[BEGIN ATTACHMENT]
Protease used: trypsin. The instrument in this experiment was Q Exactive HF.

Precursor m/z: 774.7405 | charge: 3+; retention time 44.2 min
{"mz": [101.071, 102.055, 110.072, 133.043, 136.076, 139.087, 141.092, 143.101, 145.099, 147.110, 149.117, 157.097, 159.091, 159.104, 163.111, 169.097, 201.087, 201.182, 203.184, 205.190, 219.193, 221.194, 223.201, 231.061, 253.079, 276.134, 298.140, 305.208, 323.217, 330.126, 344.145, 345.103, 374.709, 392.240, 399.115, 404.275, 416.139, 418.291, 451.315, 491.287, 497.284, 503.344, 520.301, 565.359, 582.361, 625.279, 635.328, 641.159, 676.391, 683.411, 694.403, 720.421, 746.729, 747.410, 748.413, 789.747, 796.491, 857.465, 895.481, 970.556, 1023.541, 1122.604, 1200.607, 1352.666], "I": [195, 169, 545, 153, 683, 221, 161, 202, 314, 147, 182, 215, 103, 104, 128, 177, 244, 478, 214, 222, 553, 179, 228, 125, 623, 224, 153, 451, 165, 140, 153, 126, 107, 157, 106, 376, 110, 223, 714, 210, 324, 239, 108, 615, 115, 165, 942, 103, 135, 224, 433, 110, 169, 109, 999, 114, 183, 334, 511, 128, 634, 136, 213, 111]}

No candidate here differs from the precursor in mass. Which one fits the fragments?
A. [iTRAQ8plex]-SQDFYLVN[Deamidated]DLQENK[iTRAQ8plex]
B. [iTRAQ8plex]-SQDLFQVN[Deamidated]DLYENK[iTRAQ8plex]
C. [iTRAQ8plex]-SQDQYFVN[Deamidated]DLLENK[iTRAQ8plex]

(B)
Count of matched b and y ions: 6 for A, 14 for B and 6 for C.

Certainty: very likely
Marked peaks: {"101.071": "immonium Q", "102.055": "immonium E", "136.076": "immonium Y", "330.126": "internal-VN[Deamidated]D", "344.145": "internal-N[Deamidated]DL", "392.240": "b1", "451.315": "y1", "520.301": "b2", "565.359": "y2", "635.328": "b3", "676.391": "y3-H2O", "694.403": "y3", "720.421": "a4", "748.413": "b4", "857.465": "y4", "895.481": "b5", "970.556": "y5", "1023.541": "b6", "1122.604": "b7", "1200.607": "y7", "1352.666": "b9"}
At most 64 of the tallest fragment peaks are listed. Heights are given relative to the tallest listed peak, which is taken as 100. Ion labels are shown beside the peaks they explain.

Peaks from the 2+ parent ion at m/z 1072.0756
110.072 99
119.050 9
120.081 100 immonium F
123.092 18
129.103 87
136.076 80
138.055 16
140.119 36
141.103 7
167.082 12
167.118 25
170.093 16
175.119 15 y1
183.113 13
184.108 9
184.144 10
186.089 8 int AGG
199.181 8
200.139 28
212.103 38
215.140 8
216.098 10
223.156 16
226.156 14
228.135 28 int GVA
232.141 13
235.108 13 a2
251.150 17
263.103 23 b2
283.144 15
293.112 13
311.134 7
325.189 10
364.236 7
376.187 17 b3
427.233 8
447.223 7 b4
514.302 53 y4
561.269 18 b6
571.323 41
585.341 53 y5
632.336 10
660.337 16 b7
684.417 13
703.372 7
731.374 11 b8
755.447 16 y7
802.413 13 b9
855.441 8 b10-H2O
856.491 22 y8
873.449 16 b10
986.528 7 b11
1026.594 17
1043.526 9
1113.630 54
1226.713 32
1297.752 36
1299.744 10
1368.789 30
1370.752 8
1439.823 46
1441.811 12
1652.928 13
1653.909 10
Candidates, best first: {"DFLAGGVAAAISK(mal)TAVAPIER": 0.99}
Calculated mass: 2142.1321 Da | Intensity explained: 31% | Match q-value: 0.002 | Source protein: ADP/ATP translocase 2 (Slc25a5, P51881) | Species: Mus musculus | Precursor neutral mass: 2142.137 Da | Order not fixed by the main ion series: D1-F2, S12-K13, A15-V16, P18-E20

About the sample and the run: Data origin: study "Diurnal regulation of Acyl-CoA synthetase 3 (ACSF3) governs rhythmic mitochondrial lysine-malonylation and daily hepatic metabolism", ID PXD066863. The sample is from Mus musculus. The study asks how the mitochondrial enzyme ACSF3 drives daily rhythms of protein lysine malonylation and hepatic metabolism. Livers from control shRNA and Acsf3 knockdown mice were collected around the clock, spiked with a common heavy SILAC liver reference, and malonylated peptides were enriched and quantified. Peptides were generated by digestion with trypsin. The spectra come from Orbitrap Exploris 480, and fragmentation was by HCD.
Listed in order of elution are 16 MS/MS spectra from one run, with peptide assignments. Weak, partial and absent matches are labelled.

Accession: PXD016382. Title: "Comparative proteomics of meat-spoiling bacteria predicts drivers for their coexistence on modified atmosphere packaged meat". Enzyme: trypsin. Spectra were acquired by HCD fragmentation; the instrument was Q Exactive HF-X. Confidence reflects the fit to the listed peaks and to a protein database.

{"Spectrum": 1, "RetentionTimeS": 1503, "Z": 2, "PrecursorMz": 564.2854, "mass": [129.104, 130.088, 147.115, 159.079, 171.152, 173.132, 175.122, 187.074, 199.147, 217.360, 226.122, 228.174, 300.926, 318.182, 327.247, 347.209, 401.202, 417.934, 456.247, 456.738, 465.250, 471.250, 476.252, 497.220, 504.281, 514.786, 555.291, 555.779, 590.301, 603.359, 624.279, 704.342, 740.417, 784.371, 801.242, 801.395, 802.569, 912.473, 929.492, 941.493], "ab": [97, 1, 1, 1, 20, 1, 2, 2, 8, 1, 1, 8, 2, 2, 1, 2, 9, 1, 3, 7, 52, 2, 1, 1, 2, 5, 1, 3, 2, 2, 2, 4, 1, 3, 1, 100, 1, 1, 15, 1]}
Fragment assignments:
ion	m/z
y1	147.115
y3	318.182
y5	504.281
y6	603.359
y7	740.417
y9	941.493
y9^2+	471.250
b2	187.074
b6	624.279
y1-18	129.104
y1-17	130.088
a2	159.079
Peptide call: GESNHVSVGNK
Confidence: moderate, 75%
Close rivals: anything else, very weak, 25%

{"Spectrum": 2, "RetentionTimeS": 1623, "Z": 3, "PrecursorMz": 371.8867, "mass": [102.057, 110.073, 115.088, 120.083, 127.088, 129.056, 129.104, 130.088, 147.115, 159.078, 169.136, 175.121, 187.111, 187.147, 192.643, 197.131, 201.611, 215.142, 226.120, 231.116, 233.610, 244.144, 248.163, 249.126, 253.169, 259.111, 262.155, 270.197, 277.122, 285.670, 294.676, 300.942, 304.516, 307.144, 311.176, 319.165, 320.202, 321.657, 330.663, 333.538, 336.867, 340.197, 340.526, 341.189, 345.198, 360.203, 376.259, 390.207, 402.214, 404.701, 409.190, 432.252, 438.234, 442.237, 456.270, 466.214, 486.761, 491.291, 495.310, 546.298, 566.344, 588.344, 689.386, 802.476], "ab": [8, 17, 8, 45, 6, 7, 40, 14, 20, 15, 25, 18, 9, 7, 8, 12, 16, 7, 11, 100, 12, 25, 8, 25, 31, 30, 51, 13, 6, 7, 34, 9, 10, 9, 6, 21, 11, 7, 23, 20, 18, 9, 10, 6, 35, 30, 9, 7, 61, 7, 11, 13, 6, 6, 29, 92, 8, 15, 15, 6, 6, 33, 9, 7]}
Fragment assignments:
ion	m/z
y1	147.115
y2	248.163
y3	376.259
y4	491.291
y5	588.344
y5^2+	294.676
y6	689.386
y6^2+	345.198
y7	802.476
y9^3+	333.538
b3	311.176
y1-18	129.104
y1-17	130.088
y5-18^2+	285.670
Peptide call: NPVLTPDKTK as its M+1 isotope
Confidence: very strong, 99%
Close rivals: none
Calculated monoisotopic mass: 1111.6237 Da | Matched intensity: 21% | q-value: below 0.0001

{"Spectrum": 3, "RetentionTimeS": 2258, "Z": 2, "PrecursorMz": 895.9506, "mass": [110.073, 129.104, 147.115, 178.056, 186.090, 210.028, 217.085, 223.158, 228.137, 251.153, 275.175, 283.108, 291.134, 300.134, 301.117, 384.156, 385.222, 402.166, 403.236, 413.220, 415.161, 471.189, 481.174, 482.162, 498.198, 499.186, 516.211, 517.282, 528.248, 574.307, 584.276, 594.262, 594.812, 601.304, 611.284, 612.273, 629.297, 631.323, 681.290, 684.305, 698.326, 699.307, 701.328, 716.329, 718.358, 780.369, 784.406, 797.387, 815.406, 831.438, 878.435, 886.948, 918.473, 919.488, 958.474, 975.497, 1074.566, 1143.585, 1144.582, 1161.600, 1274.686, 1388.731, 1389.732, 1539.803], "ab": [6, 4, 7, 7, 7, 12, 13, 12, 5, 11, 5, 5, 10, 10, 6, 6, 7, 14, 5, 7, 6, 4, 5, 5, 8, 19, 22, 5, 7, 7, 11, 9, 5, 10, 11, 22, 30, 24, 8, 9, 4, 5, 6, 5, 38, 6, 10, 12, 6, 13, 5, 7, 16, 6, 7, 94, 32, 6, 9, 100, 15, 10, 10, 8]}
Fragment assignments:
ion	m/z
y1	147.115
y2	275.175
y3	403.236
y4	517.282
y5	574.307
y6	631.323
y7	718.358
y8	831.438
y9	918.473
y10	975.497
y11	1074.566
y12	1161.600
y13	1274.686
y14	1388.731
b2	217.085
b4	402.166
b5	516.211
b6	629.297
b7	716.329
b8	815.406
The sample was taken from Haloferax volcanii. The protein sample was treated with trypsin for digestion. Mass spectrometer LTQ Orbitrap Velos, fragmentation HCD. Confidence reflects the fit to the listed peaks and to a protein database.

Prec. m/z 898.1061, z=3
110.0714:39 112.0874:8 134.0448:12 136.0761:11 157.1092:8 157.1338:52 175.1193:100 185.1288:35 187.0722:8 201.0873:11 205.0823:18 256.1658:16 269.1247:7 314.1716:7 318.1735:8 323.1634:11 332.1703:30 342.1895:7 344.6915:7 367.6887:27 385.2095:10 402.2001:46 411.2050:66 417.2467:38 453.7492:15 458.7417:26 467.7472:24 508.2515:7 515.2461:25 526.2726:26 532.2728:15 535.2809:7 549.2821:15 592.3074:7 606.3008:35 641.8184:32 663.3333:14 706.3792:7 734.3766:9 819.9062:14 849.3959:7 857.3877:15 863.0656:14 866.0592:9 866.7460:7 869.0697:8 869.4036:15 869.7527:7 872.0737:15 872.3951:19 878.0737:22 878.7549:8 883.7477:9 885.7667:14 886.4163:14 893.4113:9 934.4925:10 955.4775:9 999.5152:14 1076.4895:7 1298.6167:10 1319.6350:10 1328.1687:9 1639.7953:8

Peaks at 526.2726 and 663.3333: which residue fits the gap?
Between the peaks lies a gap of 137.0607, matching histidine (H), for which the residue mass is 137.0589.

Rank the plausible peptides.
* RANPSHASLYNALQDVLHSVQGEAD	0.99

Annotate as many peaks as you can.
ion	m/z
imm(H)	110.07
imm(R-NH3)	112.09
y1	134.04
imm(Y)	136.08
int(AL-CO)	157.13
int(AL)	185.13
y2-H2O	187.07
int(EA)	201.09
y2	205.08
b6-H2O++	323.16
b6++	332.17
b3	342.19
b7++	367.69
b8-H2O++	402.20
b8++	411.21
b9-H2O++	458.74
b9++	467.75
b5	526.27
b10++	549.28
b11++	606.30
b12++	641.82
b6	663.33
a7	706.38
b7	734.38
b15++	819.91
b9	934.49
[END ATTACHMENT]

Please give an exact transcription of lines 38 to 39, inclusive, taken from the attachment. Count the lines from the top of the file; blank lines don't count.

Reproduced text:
228.135 28 int GVA
232.141 13